We underestimate how little we move.

According to a 2011 pooled analysis, one out of every five adults worldwide is physically inactive. This prevalence increases in wealthier and more developed countries, as well as among women and elderly individuals. In 2002, the World Health Organization estimated that nearly 2 million deaths per year are caused by physical inactivity.

Bottom line: It’s ironic how physically inactive our society is, despite the fact that we’re always “on the go.”

If your cholesterol levels are high, your doctor probably recommended you get regular exercise if you don’t already. But when it comes to exercising, the biggest barrier involves figuring out strategies to incorporate movement into everyday life. Here are nine tips to help fit exercises into your already busy routine.

1. Use the stairs as much as possible

Climbing stairs has been associated with a number of health benefits including muscle strengthening, improving body composition, and improving low-density lipoprotein (LDL) cholesterol.

And it’s convenient — climbing stairs requires no special gear and can be easily incorporated into your daily routine. This includes making small choices like taking the stairs instead of elevators while at work or at the mall.

2. Park farther away

There are numerous health benefits to walking. It helps reduce:

  • blood pressure
  • body fat
  • total cholesterol
  • depression symptoms
  • risk of dementia

Consider adding more walking into your day when running errands. For example, parking your car at the end of the lot that’s farthest away from your destination is one way to incorporate a few extra steps into your day.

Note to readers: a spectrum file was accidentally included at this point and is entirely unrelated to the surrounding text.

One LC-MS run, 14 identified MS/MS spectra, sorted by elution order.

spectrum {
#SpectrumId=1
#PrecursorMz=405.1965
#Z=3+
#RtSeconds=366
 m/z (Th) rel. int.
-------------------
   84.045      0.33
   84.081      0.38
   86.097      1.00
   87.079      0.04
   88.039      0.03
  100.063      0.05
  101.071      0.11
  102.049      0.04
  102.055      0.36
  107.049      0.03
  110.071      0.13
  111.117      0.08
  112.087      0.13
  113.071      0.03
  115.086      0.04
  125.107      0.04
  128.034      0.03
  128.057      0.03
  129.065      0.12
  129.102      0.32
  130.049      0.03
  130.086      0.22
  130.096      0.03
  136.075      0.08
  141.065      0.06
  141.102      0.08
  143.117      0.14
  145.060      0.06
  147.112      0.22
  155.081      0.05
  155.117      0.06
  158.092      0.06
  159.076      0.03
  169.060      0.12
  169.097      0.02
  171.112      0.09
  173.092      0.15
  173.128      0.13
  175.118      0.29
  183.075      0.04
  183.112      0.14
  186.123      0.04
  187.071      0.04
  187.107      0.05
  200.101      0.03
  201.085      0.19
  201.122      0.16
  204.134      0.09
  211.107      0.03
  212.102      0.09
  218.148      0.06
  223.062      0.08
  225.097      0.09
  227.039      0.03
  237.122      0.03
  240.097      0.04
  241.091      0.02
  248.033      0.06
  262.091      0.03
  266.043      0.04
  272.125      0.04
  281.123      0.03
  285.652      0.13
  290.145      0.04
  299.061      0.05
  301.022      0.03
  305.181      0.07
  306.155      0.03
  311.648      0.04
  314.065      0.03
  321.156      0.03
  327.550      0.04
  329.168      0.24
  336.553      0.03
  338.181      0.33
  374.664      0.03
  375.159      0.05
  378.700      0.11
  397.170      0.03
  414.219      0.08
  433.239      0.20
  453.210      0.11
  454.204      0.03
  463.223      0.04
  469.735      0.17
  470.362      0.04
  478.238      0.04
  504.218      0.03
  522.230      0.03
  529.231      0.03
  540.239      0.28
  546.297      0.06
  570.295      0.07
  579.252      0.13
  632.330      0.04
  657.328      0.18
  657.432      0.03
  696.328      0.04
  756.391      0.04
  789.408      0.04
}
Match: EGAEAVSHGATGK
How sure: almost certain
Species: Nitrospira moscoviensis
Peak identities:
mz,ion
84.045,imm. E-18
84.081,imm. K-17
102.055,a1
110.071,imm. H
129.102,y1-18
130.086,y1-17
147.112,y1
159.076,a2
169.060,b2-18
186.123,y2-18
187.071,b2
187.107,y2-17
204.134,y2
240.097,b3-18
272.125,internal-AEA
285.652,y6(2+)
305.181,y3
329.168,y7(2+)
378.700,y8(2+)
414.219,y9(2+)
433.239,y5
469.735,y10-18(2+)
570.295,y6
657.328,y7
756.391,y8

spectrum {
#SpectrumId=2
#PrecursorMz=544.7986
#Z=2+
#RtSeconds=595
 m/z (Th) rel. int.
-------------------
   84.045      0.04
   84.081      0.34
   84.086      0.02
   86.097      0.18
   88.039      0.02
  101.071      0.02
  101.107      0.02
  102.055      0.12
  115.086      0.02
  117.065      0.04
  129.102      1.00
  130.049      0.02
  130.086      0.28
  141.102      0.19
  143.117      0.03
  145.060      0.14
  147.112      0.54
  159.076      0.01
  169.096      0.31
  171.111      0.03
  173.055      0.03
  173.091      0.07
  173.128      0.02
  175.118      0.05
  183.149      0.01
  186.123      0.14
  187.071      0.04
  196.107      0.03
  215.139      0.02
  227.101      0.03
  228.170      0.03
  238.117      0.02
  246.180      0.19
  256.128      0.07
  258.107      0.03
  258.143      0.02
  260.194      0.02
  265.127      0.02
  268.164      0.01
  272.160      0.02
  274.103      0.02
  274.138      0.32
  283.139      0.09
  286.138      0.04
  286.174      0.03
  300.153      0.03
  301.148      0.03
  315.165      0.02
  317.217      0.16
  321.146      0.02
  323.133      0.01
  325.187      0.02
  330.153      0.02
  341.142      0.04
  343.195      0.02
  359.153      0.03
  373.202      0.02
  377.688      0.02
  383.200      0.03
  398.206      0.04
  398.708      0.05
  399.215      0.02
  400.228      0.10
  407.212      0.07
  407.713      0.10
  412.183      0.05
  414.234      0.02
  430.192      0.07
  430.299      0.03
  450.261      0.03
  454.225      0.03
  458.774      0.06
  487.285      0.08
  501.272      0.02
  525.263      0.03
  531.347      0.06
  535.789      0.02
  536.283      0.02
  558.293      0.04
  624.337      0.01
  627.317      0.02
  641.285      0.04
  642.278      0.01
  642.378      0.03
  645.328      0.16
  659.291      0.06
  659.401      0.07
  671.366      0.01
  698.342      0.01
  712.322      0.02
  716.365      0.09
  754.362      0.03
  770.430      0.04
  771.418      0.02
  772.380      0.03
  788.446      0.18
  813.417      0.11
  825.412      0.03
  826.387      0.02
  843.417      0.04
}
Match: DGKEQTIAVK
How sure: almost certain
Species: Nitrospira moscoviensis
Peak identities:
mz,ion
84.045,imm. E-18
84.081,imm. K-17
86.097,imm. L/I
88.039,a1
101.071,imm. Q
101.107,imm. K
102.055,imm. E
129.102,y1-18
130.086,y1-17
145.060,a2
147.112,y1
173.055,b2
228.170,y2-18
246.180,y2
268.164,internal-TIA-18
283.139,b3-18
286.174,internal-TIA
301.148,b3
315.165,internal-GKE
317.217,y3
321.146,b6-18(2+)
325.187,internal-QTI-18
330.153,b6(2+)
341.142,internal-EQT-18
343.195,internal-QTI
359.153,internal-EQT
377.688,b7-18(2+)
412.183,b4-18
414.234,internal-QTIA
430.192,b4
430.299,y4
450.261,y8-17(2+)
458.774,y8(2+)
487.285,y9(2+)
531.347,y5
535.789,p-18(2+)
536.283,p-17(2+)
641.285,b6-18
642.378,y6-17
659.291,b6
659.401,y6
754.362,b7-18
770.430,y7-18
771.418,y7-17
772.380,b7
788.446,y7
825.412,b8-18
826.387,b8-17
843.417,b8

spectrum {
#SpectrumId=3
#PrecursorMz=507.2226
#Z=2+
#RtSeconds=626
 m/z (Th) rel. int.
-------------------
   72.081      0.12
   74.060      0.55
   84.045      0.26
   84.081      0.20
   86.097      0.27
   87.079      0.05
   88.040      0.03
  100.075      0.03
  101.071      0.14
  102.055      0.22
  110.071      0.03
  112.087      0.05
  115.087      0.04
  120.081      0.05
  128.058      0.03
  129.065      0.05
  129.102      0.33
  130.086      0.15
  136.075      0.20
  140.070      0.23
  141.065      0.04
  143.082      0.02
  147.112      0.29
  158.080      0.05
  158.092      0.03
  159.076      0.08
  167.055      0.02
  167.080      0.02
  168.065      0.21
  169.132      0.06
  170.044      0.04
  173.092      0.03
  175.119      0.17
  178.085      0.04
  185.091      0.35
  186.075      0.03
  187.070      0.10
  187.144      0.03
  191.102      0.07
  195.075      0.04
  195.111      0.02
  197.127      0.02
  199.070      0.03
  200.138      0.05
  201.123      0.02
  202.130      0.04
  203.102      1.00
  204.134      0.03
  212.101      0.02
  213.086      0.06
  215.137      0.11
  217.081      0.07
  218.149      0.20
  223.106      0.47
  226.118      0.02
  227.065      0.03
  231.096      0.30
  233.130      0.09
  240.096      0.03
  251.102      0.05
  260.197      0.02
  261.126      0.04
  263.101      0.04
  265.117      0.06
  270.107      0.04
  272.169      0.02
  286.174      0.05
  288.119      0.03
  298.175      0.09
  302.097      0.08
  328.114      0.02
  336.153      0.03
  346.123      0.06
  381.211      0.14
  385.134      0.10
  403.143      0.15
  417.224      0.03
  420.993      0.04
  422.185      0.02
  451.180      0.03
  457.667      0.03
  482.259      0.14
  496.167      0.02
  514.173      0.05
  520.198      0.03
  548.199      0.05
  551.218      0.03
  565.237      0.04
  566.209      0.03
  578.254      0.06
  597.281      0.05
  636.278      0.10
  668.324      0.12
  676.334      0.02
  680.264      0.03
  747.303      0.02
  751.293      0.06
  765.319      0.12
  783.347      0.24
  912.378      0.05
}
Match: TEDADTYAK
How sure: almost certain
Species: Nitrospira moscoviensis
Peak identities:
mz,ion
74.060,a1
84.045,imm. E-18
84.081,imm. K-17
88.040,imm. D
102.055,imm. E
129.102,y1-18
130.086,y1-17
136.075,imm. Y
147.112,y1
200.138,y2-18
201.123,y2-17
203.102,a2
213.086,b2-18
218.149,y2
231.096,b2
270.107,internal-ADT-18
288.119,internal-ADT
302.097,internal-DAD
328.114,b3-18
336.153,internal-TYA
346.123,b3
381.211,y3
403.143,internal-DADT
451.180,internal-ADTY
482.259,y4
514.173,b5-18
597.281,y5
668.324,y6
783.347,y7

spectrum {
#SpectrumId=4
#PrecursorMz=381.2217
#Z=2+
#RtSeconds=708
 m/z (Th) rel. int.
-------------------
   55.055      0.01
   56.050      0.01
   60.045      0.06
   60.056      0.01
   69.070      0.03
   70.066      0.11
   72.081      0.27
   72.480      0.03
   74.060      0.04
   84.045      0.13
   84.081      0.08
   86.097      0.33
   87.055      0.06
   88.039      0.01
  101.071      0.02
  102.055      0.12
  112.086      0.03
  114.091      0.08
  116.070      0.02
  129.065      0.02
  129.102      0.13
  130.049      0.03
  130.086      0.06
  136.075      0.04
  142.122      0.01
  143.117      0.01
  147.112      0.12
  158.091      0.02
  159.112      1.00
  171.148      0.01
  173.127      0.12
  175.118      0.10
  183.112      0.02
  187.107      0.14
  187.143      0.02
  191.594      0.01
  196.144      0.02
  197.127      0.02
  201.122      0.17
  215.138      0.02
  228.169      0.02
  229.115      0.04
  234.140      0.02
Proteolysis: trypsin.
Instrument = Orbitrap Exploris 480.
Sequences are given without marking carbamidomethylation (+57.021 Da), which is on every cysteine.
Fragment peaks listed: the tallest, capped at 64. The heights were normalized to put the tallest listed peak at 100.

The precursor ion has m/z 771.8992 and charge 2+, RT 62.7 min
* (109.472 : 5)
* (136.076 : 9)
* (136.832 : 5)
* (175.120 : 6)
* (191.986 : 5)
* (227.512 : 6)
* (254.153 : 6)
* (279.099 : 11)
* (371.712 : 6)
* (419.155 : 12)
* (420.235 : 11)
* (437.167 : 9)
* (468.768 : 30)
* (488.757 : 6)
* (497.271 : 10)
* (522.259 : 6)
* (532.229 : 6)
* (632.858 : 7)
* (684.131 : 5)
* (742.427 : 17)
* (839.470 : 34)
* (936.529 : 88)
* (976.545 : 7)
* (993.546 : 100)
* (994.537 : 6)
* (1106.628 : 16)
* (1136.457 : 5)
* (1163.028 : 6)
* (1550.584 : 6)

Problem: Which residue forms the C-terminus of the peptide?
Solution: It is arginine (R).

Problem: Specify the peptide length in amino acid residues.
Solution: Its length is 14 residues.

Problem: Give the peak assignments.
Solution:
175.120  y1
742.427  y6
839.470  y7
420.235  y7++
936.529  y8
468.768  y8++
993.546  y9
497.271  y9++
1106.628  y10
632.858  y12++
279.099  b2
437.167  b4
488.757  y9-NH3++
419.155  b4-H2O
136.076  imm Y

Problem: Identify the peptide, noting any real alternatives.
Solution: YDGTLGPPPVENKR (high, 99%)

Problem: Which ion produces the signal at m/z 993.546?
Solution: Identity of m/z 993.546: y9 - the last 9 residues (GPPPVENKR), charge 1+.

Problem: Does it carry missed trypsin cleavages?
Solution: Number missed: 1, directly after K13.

3. Stand, don’t sit

Thanks to technology and a modern lifestyle, we spend more time sitting and less time moving. However, prolonged periods of uninterrupted sitting can increase the risk of heart attack, stroke, and obesity.

Consider changing from a traditional work desk at your job to a height-adjustable, sit-to-stand desk. This will allow you to change your posture from sitting to standing throughout the day. It’s also more likely to promote standing behavior and give potential health benefits.

4. Wear weights

If you’re fairly stationary during your average workday, considering wearing 1- to 2-pound ankle weights to add resistance and help strengthen your muscles.

5. Make a schedule

You’re more likely to exercise if you create a regular schedule to make it a part of your day. Consider setting an alarm to remind you to exercise, even for just doing a few situps a day.

6. Bring a (human or furry) friend

You’re more likely to meet your exercise goals if you involve a buddy. Whether it’s running with your dog or simply going for a walk outside with a work colleague for a few minutes, exercising with a partner is a great way to feel social and to move.

7. Have sex

During sex, energy expenditure and oxygen requirements increase, with maximum levels reached during orgasm.

In addition to the physiological changes that happen during sex, physical touch leads to the release of certain beneficial hormones like oxytocin, which has been shown to have antidepressant properties in animal studies.

And just think — aiming to have sex even once a week over the course of 20 years would equal over a thousand opportunities for exercise!

8. Get those miles in

Using a treadmill while watching a movie or your favorite weekly television show is a great way to move your body and burn calories while doing an otherwise stationary activity.

If walking on a treadmill isn’t your jam, a stationary bike or a rowing machine can also be a great way to exercise when you watch TV.

9. Dance

It only takes a few minutes out of your day to turn on your favorite song and dance, dance, dance! Some research has shown that through dancing, older adults can improve their aerobic power, balance, flexibility, and lower body muscle endurance.

The takeaway

As you can see, it’s possible to incorporate exercise in small ways throughout your day. It takes some creativity and motivation, but the benefits will speak for themselves!


Priyanka Wali, MD, is a board-certified internal medicine physician who can be found on twitter @WaliPriyanka